- Large institutional investors including State Street Global Advisors are willing to vote against the chair and entire nominating committee of companies with only one or no female directors if they previously tried to secure change through engagement.
- Investors continue to promote relevance of climate change and broader sustainability risks and opportunities as areas of focus.
- Investors interested in having a cyber-competent board rather than adding specific expertise in a new director regarding cyber security.
- 2018 will see first disclosures around the CEO pay ratio mandated by The Dodd-Frank Act.
- Climate change and sustainability remain investor-driven and governmental focus, will be demand for more sustainability reporting, particularly around two-degree scenario planning.
- The Financial Reporting Council is charged with strengthening voices of employees and other non-shareholders at the board level through changes to the Corporate Governance Code.
- Consultation on the Stewardship Code for investors will begin in 2018.
- Investors looking to engage on chairman independence as data suggests an increase in combining chairmen and CEO roles.
- Concept of independence is new and not understood in a Western Context.
- Investors are ensuring no members of the board were former executives for the same company.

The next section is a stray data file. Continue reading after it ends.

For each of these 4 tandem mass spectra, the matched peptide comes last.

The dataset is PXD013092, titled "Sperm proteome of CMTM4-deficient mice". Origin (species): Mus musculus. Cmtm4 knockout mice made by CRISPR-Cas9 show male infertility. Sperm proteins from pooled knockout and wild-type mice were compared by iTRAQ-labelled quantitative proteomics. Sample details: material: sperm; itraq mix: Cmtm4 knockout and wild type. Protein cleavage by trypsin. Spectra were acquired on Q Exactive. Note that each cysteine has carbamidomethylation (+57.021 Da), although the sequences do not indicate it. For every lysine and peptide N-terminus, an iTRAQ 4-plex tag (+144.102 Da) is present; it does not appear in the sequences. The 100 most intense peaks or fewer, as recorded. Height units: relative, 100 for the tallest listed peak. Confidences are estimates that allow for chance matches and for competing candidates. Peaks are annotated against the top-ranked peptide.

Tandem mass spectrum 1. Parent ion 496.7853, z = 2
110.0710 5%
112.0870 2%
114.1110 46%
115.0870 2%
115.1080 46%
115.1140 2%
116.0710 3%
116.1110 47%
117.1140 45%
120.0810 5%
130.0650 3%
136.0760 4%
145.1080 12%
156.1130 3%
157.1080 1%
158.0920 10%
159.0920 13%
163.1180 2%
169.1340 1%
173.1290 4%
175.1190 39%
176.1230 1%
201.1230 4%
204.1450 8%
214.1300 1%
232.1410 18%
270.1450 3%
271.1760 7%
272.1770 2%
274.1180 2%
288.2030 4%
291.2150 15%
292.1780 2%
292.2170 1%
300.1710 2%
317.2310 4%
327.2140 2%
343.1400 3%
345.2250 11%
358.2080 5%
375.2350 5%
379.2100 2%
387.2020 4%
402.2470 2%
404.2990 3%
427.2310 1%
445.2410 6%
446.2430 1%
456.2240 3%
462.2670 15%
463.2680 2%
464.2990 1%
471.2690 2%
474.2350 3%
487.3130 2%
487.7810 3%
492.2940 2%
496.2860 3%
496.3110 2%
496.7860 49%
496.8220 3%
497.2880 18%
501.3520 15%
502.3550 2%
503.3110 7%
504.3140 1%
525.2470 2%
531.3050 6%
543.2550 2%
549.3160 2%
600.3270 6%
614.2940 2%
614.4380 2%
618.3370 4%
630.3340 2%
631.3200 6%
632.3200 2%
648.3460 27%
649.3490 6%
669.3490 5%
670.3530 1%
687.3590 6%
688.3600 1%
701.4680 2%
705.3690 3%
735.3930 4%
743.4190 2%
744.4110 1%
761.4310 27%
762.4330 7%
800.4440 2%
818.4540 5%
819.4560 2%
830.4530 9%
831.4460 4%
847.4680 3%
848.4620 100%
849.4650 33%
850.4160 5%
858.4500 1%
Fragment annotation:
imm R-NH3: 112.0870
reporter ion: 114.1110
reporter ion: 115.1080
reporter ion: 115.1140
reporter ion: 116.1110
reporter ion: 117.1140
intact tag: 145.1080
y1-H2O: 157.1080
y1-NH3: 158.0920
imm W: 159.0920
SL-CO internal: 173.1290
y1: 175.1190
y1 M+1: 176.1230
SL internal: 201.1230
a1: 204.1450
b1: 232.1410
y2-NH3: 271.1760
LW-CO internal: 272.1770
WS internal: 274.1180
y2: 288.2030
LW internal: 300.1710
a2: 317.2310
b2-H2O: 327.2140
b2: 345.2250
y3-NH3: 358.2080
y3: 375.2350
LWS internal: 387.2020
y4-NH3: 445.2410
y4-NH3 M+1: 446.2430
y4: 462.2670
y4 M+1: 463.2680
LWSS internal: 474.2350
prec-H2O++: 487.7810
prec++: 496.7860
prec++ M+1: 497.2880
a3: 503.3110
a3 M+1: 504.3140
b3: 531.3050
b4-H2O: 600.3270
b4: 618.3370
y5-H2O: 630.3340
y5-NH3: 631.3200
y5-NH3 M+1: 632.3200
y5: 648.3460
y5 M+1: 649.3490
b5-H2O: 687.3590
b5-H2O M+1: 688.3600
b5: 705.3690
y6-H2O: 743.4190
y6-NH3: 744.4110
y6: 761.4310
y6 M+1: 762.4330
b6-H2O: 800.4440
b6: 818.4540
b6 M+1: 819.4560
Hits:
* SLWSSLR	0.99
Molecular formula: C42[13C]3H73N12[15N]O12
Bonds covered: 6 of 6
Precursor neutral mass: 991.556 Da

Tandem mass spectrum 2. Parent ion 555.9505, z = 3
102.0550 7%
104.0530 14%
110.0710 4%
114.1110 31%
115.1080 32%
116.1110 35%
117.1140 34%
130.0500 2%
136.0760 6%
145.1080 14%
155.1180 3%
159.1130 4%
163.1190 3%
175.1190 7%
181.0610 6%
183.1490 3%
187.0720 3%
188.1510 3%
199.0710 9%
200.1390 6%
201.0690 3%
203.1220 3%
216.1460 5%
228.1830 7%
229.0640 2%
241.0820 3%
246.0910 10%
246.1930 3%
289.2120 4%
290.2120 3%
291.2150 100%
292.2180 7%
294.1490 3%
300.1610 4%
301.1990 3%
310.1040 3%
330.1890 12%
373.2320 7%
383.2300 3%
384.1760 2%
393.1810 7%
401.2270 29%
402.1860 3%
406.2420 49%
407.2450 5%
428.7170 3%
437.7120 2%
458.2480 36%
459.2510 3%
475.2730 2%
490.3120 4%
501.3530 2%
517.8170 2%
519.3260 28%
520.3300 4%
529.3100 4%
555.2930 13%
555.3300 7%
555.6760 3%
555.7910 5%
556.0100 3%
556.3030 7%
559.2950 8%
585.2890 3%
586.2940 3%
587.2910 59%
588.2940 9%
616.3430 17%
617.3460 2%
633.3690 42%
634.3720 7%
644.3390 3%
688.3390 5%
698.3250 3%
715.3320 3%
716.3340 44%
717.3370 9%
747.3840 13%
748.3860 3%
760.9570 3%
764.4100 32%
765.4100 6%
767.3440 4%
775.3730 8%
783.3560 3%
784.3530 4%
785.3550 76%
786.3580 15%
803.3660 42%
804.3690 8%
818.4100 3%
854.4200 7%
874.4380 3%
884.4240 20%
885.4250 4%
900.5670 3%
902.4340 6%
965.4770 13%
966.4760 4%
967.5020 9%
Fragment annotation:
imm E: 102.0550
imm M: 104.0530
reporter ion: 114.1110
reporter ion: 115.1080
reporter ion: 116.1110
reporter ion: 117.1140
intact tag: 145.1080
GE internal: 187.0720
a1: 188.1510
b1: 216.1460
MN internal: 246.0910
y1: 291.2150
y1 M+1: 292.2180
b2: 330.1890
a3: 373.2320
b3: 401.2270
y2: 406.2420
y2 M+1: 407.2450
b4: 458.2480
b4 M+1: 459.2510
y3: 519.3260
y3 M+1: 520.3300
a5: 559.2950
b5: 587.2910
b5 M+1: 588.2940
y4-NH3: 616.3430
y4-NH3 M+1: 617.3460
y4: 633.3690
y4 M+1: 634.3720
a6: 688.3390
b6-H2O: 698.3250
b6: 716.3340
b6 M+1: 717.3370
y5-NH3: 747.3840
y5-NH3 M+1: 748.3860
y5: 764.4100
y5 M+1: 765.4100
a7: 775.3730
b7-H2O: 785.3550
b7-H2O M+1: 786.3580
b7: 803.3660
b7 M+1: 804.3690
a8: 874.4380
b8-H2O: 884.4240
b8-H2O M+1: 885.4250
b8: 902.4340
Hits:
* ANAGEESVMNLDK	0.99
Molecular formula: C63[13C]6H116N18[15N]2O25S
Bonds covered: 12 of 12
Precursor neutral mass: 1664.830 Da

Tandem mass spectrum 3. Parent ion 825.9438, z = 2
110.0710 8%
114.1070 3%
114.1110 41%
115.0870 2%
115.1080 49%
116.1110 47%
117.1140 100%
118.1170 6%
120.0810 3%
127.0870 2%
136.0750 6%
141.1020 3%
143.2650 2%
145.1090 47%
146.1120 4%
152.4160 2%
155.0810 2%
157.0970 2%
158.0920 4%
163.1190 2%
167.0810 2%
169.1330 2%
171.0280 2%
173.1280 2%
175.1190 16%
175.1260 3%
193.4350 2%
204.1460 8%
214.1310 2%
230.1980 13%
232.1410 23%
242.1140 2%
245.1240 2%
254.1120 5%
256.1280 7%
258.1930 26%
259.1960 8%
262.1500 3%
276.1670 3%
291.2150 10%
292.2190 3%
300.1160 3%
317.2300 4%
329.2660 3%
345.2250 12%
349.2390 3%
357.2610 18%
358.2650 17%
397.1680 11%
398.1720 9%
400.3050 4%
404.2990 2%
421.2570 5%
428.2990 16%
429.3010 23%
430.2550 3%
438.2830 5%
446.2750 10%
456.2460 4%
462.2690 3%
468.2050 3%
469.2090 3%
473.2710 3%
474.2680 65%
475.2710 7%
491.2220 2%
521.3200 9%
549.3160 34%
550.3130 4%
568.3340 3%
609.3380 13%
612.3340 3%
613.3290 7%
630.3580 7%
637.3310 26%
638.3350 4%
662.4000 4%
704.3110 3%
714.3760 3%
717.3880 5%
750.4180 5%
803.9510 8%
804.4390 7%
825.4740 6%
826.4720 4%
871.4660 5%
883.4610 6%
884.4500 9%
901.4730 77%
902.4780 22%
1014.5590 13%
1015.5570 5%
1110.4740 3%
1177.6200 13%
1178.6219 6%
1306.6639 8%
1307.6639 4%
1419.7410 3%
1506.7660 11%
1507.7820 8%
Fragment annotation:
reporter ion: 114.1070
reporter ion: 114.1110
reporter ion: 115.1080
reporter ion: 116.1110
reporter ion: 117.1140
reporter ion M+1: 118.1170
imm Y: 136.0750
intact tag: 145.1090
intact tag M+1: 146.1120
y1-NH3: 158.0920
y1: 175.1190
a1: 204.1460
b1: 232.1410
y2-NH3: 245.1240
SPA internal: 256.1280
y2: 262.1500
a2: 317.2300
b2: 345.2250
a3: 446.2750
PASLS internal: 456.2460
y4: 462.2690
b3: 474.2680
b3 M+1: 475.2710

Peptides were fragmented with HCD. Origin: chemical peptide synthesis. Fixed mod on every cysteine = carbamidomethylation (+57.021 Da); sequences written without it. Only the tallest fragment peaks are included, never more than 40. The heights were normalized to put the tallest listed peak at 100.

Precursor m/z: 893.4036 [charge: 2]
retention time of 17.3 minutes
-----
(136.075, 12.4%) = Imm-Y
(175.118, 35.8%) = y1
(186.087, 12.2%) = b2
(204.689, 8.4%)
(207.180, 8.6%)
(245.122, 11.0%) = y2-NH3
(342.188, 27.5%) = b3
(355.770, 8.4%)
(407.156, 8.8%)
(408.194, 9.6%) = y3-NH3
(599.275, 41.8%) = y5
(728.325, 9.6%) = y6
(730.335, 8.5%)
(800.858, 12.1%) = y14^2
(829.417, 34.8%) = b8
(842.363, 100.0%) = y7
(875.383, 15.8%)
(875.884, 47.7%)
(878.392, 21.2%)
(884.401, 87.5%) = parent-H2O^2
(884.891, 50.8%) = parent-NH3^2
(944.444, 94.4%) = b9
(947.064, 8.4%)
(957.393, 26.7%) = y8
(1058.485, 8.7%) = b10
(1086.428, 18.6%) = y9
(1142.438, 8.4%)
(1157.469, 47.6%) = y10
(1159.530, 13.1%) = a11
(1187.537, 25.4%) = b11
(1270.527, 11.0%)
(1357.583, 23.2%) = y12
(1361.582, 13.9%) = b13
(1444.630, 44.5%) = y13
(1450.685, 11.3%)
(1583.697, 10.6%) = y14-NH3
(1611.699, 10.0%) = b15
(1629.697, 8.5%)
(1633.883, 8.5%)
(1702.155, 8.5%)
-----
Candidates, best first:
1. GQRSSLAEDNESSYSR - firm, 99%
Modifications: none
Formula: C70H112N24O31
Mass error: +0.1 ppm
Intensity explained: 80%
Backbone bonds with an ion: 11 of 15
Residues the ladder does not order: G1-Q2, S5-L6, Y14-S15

- 60% of companies have a former CEO or president serving as “special advisor.”
- Companies can expect efforts to encourage cultural alignment, accountability, and transparency.
- Firms are more willingly engaging with investors, and investors are becoming more active.
- Kotak Committee calls for all listed companies to have six directors on the board and half be independent.
- Kotak Committee recommends separating CEO and chairmen roles when the more than 40% of the company is owned by outsiders.
- Kotak Committee recommends that at least one of the independent directors is to be a woman.
- Calls for a minimum of five board meeting per year.
- Ensuring minority shareholders have board seats reserved and the election process is fair remains a priority for investors.
- Growing expectation that boards will become more transparent and accountable.
- Board taking steps to reduce government control and politically-driven appointments which are challenges for state-owned enterprises.
- Gender diversity has not become an actionable priority for institutional investors.
In summary, there are seven global trends in corporate governance that boards should focus on in 2018. The implications of these trends will have a different impact on a company based on the market in which that company is located. Therefore, different trends will be more important to different companies based on their location for example, board composition will have less impact on Brazil due to the lack of importance put on gender diversity. Whereas, board composition will have major impact on India as more than half of their public companies’ boards will need restructured for chairmen independence in companies where 40% of the company is owned by outsiders.